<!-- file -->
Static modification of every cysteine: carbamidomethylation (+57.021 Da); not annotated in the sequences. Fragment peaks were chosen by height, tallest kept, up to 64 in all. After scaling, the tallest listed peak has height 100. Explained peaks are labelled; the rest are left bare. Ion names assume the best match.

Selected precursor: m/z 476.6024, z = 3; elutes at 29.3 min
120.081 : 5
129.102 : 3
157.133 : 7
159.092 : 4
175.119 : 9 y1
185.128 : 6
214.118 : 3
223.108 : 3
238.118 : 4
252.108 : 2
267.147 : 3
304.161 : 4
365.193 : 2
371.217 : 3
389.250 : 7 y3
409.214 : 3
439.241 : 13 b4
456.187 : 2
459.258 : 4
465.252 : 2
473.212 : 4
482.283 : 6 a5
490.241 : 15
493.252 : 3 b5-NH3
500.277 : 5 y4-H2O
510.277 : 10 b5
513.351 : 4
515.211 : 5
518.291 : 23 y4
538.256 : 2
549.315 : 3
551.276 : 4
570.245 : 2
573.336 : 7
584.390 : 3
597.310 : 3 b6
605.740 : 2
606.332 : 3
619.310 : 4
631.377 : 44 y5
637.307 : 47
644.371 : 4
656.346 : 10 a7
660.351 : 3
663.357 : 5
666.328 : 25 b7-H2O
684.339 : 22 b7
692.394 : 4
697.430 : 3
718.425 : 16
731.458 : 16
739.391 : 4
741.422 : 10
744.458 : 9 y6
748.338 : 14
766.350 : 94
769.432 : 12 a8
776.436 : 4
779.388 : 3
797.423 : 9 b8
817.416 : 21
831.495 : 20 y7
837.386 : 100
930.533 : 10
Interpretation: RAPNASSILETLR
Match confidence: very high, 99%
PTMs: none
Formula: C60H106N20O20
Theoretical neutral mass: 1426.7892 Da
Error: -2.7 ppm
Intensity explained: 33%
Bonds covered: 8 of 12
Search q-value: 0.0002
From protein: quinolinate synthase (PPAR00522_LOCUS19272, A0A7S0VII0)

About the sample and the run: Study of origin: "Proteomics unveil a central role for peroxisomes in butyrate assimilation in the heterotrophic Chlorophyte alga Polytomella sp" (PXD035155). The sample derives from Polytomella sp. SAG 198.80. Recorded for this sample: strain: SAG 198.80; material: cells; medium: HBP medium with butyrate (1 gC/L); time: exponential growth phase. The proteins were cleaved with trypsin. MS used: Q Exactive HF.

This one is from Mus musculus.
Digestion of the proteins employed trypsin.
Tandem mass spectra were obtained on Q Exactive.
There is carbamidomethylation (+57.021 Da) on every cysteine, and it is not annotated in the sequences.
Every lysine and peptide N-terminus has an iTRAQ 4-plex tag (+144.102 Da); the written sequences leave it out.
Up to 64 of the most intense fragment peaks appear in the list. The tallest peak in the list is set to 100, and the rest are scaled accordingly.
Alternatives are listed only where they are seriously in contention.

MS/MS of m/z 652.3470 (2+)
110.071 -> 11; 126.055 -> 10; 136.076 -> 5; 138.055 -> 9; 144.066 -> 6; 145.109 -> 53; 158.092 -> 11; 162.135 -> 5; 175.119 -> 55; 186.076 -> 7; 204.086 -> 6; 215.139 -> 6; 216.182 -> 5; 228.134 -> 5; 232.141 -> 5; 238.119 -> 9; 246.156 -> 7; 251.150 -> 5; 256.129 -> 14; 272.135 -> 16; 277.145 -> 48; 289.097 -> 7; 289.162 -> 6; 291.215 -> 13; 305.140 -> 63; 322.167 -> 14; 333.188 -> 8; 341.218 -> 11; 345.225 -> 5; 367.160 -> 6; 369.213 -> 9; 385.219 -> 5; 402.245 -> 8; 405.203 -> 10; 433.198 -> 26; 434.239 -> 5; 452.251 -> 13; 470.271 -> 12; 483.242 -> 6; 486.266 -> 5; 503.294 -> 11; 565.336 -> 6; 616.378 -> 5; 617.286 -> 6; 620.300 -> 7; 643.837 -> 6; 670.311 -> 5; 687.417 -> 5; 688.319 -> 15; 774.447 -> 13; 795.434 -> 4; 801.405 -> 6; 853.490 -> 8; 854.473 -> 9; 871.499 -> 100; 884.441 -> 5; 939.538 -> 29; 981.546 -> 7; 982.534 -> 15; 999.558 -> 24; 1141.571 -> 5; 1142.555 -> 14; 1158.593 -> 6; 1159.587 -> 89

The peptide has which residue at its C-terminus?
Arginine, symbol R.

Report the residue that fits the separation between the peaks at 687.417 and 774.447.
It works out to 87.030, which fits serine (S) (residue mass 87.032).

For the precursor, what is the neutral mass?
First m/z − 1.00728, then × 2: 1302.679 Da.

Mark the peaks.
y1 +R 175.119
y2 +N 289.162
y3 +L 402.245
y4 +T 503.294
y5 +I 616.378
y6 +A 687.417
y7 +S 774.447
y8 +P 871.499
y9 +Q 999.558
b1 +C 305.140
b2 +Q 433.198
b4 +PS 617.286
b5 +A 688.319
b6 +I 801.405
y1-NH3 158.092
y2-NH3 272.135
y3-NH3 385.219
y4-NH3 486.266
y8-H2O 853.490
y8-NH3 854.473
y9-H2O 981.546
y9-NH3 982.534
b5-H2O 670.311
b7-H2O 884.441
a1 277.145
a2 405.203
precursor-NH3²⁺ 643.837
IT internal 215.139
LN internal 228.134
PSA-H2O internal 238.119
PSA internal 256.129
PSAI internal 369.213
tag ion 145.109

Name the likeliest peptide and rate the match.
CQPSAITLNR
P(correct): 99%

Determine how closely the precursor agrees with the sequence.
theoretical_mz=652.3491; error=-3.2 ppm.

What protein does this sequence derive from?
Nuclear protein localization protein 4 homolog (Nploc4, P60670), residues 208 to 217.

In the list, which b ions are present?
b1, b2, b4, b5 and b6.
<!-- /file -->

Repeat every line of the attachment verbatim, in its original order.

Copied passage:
Static modification of every cysteine: carbamidomethylation (+57.021 Da); not annotated in the sequences. Fragment peaks were chosen by height, tallest kept, up to 64 in all. After scaling, the tallest listed peak has height 100. Explained peaks are labelled; the rest are left bare. Ion names assume the best match.

Selected precursor: m/z 476.6024, z = 3; elutes at 29.3 min
120.081 : 5
129.102 : 3
157.133 : 7
159.092 : 4
175.119 : 9 y1
185.128 : 6
214.118 : 3
223.108 : 3
238.118 : 4
252.108 : 2
267.147 : 3
304.161 : 4
365.193 : 2
371.217 : 3
389.250 : 7 y3
409.214 : 3
439.241 : 13 b4
456.187 : 2
459.258 : 4
465.252 : 2
473.212 : 4
482.283 : 6 a5
490.241 : 15
493.252 : 3 b5-NH3
500.277 : 5 y4-H2O
510.277 : 10 b5
513.351 : 4
515.211 : 5
518.291 : 23 y4
538.256 : 2
549.315 : 3
551.276 : 4
570.245 : 2
573.336 : 7
584.390 : 3
597.310 : 3 b6
605.740 : 2
606.332 : 3
619.310 : 4
631.377 : 44 y5
637.307 : 47
644.371 : 4
656.346 : 10 a7
660.351 : 3
663.357 : 5
666.328 : 25 b7-H2O
684.339 : 22 b7
692.394 : 4
697.430 : 3
718.425 : 16
731.458 : 16
739.391 : 4
741.422 : 10
744.458 : 9 y6
748.338 : 14
766.350 : 94
769.432 : 12 a8
776.436 : 4
779.388 : 3
797.423 : 9 b8
817.416 : 21
831.495 : 20 y7
837.386 : 100
930.533 : 10
Interpretation: RAPNASSILETLR
Match confidence: very high, 99%
PTMs: none
Formula: C60H106N20O20
Theoretical neutral mass: 1426.7892 Da
Error: -2.7 ppm
Intensity explained: 33%
Bonds covered: 8 of 12
Search q-value: 0.0002
From protein: quinolinate synthase (PPAR00522_LOCUS19272, A0A7S0VII0)

About the sample and the run: Study of origin: "Proteomics unveil a central role for peroxisomes in butyrate assimilation in the heterotrophic Chlorophyte alga Polytomella sp" (PXD035155). The sample derives from Polytomella sp. SAG 198.80. Recorded for this sample: strain: SAG 198.80; material: cells; medium: HBP medium with butyrate (1 gC/L); time: exponential growth phase. The proteins were cleaved with trypsin. MS used: Q Exactive HF.

This one is from Mus musculus.
Digestion of the proteins employed trypsin.
Tandem mass spectra were obtained on Q Exactive.
There is carbamidomethylation (+57.021 Da) on every cysteine, and it is not annotated in the sequences.
Every lysine and peptide N-terminus has an iTRAQ 4-plex tag (+144.102 Da); the written sequences leave it out.
Up to 64 of the most intense fragment peaks appear in the list. The tallest peak in the list is set to 100, and the rest are scaled accordingly.
Alternatives are listed only where they are seriously in contention.

MS/MS of m/z 652.3470 (2+)
110.071 -> 11; 126.055 -> 10; 136.076 -> 5; 138.055 -> 9; 144.066 -> 6; 145.109 -> 53; 158.092 -> 11; 162.135 -> 5; 175.119 -> 55; 186.076 -> 7; 204.086 -> 6; 215.139 -> 6; 216.182 -> 5; 228.134 -> 5; 232.141 -> 5; 238.119 -> 9; 246.156 -> 7; 251.150 -> 5; 256.129 -> 14; 272.135 -> 16; 277.145 -> 48; 289.097 -> 7; 289.162 -> 6; 291.215 -> 13; 305.140 -> 63; 322.167 -> 14; 333.188 -> 8; 341.218 -> 11; 345.225 -> 5; 367.160 -> 6; 369.213 -> 9; 385.219 -> 5; 402.245 -> 8; 405.203 -> 10; 433.198 -> 26; 434.239 -> 5; 452.251 -> 13; 470.271 -> 12; 483.242 -> 6; 486.266 -> 5; 503.294 -> 11; 565.336 -> 6; 616.378 -> 5; 617.286 -> 6; 620.300 -> 7; 643.837 -> 6; 670.311 -> 5; 687.417 -> 5; 688.319 -> 15; 774.447 -> 13; 795.434 -> 4; 801.405 -> 6; 853.490 -> 8; 854.473 -> 9; 871.499 -> 100; 884.441 -> 5; 939.538 -> 29; 981.546 -> 7; 982.534 -> 15; 999.558 -> 24; 1141.571 -> 5; 1142.555 -> 14; 1158.593 -> 6; 1159.587 -> 89

The peptide has which residue at its C-terminus?
Arginine, symbol R.

Report the residue that fits the separation between the peaks at 687.417 and 774.447.
It works out to 87.030, which fits serine (S) (residue mass 87.032).

For the precursor, what is the neutral mass?
First m/z − 1.00728, then × 2: 1302.679 Da.

Mark the peaks.
y1 +R 175.119
y2 +N 289.162
y3 +L 402.245
y4 +T 503.294
y5 +I 616.378
y6 +A 687.417
y7 +S 774.447
y8 +P 871.499
y9 +Q 999.558
b1 +C 305.140
b2 +Q 433.198
b4 +PS 617.286
b5 +A 688.319
b6 +I 801.405
y1-NH3 158.092
y2-NH3 272.135
y3-NH3 385.219
y4-NH3 486.266
y8-H2O 853.490
y8-NH3 854.473
y9-H2O 981.546
y9-NH3 982.534
b5-H2O 670.311
b7-H2O 884.441
a1 277.145
a2 405.203
precursor-NH3²⁺ 643.837
IT internal 215.139
LN internal 228.134
PSA-H2O internal 238.119
PSA internal 256.129
PSAI internal 369.213
tag ion 145.109

Name the likeliest peptide and rate the match.
CQPSAITLNR
P(correct): 99%

Determine how closely the precursor agrees with the sequence.
theoretical_mz=652.3491; error=-3.2 ppm.

What protein does this sequence derive from?
Nuclear protein localization protein 4 homolog (Nploc4, P60670), residues 208 to 217.

In the list, which b ions are present?
b1, b2, b4, b5 and b6.